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A Quarterly Journal
Jeffrey Woodward, Founder & General Editor
Volume 10, Number 3, September 2016


Marcyn Del Clements
Claremont, California, USA


I find a bird's egg—hold it in my hands to keep it warm—feel the life within it stir. It begins to crack. I cheer it, Come on! You can do it! Finally the cracking is complete, the baby bird hatches himself. I sing to him, Hello Birdie, Birdie, Birdie! He bonds to me instantly, burrows into my neck, his little body seeking the warmest spot on me. I mix up some thin pablum with bone meal and feed it to him with an eye dropper. He gets it all over his feathers and has to have a bath—every time. Soon he is eating by himself, bathing from a shallow bowl, trying to fly. I find him spiders and gnats and sow bugs. Accidentally I leave the side door open and he hops out into the sun—flies to the back wall. Panic grips my lungs. But he isn't ready to leave yet and I take him back inside, riding on my finger. Now his feathers are fully grown, suiting him perfectly. I can see what he is now—a warbler, with grey feathers and a hint of gold. And I know it won't be long now. When I wake—the morning is cold and grey.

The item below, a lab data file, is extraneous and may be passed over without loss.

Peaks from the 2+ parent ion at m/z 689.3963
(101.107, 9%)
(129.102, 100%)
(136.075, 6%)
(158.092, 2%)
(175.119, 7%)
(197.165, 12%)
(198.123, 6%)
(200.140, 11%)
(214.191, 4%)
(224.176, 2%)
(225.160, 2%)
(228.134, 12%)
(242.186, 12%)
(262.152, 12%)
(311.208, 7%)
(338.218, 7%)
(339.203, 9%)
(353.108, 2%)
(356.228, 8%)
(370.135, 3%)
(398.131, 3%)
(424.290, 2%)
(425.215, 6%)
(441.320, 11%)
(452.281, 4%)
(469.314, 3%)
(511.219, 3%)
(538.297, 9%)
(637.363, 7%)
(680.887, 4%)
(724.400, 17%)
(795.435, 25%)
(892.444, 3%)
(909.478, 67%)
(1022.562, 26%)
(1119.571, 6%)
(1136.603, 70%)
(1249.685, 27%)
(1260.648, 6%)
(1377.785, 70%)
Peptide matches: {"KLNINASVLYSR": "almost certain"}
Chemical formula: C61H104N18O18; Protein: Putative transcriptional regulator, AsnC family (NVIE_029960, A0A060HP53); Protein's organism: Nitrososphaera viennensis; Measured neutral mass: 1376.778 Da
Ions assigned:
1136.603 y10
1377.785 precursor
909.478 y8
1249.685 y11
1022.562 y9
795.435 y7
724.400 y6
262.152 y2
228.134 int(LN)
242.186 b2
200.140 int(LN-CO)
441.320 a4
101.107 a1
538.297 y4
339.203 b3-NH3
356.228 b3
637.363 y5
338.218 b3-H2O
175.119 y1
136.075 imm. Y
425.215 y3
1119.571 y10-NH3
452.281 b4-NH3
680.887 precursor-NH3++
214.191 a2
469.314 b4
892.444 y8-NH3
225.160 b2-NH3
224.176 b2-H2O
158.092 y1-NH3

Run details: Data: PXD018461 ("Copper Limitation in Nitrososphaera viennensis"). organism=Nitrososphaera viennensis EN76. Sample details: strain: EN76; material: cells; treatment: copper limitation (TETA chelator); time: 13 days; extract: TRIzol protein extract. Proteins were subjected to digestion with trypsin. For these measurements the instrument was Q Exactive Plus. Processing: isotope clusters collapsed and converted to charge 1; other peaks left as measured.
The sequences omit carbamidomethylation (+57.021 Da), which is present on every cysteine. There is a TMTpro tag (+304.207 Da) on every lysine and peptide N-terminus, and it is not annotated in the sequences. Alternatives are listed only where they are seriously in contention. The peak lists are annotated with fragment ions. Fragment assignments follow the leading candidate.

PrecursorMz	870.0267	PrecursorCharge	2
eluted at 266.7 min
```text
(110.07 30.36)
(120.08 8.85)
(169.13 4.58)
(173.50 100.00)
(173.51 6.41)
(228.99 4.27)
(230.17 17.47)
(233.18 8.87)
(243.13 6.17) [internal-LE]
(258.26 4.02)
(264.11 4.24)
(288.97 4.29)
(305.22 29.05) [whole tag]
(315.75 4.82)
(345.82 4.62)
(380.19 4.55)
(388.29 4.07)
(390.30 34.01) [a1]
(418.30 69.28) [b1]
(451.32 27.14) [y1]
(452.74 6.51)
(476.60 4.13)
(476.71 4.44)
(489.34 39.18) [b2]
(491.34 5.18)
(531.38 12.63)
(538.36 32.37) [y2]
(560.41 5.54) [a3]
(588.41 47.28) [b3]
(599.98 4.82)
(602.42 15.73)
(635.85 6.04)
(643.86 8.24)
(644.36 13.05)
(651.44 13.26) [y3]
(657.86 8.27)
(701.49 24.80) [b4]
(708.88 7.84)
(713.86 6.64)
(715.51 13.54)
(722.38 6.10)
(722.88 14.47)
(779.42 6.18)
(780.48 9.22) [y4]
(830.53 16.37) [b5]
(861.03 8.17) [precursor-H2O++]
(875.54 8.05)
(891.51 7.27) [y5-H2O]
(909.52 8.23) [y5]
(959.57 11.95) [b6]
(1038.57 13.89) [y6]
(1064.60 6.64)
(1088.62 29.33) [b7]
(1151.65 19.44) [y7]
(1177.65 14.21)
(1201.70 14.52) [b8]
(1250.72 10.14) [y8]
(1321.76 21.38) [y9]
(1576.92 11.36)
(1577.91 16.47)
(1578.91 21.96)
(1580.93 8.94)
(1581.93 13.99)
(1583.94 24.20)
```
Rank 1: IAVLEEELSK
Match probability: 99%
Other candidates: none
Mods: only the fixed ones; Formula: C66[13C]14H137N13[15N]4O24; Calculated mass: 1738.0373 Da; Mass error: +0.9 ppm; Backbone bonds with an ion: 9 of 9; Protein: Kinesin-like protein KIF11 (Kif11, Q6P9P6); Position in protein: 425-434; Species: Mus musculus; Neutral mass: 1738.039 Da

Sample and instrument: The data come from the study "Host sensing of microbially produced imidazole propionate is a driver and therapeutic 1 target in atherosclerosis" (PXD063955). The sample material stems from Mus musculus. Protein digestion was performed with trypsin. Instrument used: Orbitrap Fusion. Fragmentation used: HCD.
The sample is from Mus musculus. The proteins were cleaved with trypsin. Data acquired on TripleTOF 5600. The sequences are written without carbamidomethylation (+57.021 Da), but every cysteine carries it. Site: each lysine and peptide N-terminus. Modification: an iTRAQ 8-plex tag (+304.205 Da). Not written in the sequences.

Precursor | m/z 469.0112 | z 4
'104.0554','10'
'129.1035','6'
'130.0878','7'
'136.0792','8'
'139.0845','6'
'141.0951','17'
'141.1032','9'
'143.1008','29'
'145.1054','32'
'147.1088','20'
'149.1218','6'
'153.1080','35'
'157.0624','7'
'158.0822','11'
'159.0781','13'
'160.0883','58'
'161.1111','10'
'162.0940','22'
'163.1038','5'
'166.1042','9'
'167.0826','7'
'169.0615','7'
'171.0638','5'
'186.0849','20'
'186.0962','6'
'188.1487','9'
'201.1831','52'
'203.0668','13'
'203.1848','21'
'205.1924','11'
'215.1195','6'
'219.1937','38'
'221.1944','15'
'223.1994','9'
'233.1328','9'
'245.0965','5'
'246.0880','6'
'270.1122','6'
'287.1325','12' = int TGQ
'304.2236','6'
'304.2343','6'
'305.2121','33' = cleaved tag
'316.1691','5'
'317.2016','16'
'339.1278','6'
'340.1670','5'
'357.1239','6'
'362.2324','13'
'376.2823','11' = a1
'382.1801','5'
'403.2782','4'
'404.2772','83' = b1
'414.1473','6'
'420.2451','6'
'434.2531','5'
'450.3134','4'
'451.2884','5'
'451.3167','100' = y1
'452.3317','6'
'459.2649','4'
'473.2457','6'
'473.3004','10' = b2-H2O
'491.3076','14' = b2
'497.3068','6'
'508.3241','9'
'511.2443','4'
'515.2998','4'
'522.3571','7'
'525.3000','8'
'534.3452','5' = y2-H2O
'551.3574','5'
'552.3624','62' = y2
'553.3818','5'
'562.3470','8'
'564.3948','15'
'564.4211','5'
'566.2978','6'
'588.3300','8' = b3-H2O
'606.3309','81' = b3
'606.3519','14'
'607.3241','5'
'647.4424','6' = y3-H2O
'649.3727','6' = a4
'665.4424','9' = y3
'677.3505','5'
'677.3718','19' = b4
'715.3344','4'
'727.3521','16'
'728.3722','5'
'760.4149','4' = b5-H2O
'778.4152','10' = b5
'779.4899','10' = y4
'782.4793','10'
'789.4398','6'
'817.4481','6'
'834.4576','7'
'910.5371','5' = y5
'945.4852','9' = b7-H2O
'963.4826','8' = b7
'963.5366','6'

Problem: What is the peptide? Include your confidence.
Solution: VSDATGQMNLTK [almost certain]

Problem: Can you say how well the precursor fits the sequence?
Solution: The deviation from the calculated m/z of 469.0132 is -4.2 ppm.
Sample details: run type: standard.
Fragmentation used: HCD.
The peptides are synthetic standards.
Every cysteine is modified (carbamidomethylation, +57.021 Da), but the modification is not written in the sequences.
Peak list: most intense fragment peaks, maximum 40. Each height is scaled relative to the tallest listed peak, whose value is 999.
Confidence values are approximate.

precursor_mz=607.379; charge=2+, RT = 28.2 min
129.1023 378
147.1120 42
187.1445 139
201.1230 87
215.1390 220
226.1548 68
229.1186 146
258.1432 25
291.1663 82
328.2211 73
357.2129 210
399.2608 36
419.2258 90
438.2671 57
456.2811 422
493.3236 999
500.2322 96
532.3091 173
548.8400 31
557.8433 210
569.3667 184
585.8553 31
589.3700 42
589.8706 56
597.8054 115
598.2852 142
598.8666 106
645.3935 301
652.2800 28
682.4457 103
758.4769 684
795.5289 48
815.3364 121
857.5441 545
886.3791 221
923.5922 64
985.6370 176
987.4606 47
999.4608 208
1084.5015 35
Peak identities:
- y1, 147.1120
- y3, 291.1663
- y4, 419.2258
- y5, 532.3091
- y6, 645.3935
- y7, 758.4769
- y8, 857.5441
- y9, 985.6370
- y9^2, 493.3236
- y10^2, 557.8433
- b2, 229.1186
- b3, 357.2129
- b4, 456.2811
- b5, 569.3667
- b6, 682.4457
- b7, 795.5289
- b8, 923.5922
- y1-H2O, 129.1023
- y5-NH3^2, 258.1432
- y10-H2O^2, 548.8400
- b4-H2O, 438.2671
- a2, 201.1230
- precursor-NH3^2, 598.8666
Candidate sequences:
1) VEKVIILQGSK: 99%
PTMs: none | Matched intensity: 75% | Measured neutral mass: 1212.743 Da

morning birds
I can tell each one
by its song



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